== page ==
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What to do in a Bear Market

Financial Markets are going through a period of significant volatility which is adversely impacting on investment portfolio valuations - we have seen and experienced this before.

In times like these, it is critical more than ever to maintain the integrity of our investment portfolios. Sitting through a downturn is difficult but, as I’m sure you will appreciate, that value is not lost just because the price has changed. Often the hardest part of investing is doing nothing because it seems so counterintuitive.

Our advice is to be disciplined, remain invested and stick to your long-term investment strategy, avoiding the fatal error of believing in the ability to time the market.

We thought it important to share our thoughts.

There are many factors that drive short term market returns and the raising of US interest rates at the start of 2022, aimed at curbing rising inflation, was a strong determining factor in the fate of markets for the year to date. However, while this downturn has been difficult to deal with, one needs to bear in mind that this is not the first time we have dealt with a market downturn this century. Our memories are short, so it helps to remind ourselves of what has happened in the past.

The US market specifically has lost 30% or more on 3 separate occasions in the last 22 years, with the most recent being in February 2020. Yet in the long run it continues to show positive growth. The chart below illustrates how these negative events have been absorbed over time to ultimately deliver an acceptable return. Even going back as far as the darker days of the late 80s this holds true.

The astute investor might at this point be asking whether equities have fallen sufficiently to start offering up bargain buys, but market forecasting is a thankless task and it is nearly impossible to get it right on a consistent basis, for the simple reason that no two bear markets are the same. Often, just as a signal that foreshadowed the previous downturn reappears, the stock market surges and those who have retreated to cash are left ruing their error.

Speaking generally, we can assess value and from there assess potential outcomes based on reasonable market assumptions. The charts below illustrate the degree of “cheapness” on a relative basis using a P/E multiple over time, while also indicating where the market is currently trading relative to the long term average. Across the board this would suggest that equities are a good long term buy, even if volatility remains in the near term.

Another method to use is the Shiller CAPE ratio. It too computes the market’s price/earnings ratio but using an average of the past 10 years’ corporate earnings (adjusted for inflation), rather than 12-month results. Doing so reduces cyclical effects, so that P/E ratios are not inevitably high during economic slumps and low at peaks,

Todays ratio is certainly not suggestive of a screaming buy but it definitely doesn’t suggest its worth selling at this point either. The bright side is that current valuations in the US are close to the 30-year norm, and stocks have typically delivered exceptional results over the ensuing three decades from these levels. Valuations in other regions suggest even more appealing entry points.

If we are to venture into the dangerous game of market forecasting, one also has to factor in interest rates, the relative opportunities now present in the bond market and economic expectations for the coming year. Should the economic news worsen, the Federal Reserve continue to raise interest rates early into next year, or corporate earnings head firmly south, then equities are likely to continue a downward trend. However, if the economy avoids those problems then stocks are likely to rally. As the 30-year averages show, equities can profit handsomely at these levels - assuming the economy plays its part.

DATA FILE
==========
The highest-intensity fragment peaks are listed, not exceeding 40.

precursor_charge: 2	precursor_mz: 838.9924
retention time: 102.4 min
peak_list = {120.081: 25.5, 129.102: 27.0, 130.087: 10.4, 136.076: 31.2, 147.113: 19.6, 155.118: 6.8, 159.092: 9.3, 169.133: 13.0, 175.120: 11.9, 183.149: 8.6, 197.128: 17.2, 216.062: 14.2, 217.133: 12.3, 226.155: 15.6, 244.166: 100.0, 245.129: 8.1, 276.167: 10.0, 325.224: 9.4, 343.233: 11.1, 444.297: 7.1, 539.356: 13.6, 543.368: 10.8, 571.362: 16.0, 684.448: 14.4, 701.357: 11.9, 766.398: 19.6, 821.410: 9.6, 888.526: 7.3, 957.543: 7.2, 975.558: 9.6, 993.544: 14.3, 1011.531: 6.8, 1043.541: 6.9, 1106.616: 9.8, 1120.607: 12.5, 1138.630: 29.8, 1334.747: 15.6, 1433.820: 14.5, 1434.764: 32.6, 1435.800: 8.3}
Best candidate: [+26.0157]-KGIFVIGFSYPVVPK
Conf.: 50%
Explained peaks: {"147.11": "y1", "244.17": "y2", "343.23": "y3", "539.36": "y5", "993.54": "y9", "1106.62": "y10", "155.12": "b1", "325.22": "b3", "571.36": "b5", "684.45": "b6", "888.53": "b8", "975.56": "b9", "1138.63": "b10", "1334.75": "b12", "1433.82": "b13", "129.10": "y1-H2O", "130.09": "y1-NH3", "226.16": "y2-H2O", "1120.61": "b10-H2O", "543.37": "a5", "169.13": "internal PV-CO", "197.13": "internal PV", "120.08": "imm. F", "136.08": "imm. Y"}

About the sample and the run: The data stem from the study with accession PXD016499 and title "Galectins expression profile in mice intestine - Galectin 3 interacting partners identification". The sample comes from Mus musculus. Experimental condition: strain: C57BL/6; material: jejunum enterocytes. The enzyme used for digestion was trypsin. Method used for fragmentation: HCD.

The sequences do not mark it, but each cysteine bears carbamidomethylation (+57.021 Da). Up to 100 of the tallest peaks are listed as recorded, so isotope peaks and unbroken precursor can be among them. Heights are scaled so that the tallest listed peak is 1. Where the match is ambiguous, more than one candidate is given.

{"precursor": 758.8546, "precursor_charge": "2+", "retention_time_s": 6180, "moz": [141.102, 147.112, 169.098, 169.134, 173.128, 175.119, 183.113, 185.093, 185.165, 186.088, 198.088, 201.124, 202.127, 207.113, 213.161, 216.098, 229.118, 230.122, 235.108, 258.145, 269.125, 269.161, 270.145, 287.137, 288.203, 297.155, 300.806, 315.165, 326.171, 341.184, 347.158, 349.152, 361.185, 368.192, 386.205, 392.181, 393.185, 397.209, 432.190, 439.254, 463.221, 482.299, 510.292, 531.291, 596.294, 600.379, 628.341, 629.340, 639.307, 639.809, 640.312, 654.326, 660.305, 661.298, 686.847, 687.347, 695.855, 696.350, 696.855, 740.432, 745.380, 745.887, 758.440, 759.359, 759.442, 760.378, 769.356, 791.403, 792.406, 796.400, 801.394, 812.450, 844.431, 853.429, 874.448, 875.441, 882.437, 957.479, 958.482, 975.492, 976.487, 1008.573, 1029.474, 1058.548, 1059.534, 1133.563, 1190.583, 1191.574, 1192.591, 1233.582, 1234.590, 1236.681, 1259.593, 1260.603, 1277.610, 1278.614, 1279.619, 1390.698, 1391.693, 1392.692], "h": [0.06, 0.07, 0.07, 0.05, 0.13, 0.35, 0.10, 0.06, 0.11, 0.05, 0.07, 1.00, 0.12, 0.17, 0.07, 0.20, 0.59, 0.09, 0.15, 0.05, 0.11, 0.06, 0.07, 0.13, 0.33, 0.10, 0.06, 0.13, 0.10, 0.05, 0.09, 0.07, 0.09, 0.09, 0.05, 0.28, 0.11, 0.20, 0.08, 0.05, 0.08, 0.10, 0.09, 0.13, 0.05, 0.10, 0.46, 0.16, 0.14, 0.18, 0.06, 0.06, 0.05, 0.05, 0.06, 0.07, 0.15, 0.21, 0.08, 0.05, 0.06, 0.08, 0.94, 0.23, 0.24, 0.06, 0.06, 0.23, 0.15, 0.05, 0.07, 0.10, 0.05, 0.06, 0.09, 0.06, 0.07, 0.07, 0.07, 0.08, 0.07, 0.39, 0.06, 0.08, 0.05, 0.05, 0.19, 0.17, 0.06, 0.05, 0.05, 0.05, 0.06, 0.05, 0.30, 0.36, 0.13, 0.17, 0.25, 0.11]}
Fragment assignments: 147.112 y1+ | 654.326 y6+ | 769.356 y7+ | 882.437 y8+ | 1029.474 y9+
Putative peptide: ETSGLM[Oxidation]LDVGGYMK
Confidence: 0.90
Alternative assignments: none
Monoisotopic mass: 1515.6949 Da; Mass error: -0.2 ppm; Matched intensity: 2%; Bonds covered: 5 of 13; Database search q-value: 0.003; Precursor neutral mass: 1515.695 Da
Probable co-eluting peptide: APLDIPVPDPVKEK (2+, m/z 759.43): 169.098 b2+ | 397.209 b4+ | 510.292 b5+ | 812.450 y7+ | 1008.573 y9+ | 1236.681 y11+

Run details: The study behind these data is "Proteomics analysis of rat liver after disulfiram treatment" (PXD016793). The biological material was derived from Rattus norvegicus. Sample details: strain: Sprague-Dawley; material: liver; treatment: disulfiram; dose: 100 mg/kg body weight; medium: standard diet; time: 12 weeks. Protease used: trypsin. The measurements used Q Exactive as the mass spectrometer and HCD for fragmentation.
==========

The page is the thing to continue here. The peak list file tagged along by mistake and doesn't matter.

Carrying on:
So, what to do?

The answer to that question is specific to each individual’s circumstances. However, assuming ones equity exposure is in keeping with an acceptable level and that a forced sale to meet income is not necessary, it is critical to remaining invested during periods of volatility. Conversely, believing in the ability to market time is a fatal error. The market is not a perfect pricing mechanism for assessing value - it is simply the general consensus of those willing to assume risk, while taking current market unknowns into account.

The graph below illustrates the danger of trying to time the market. The financial crisis of 2008 may have been the one occasion when a flight to safety was justified, considering the sovereign risk we were seeing for the first time.

The father of value investing, Benjamin Graham, explained the market by saying that in the short run it is like a voting machine - tallying up which firms are popular and unpopular. But in the long run the market is like a weighing machine - assessing the substance of a company. The message is clear: what matters in the long run is a company's actual underlying business performance and not the investing public's fickle opinion on short-term prospects.

Over the long term, when companies perform well, their shares will do so too.

Provided your portfolio is structured in line with your long term objectives, it is imperative to remain disciplined in difficult times. It can seem counterintuitive to do nothing when we are suffering but this is an important principle, applied by many successful investors over time.


The Baymont Wealth Team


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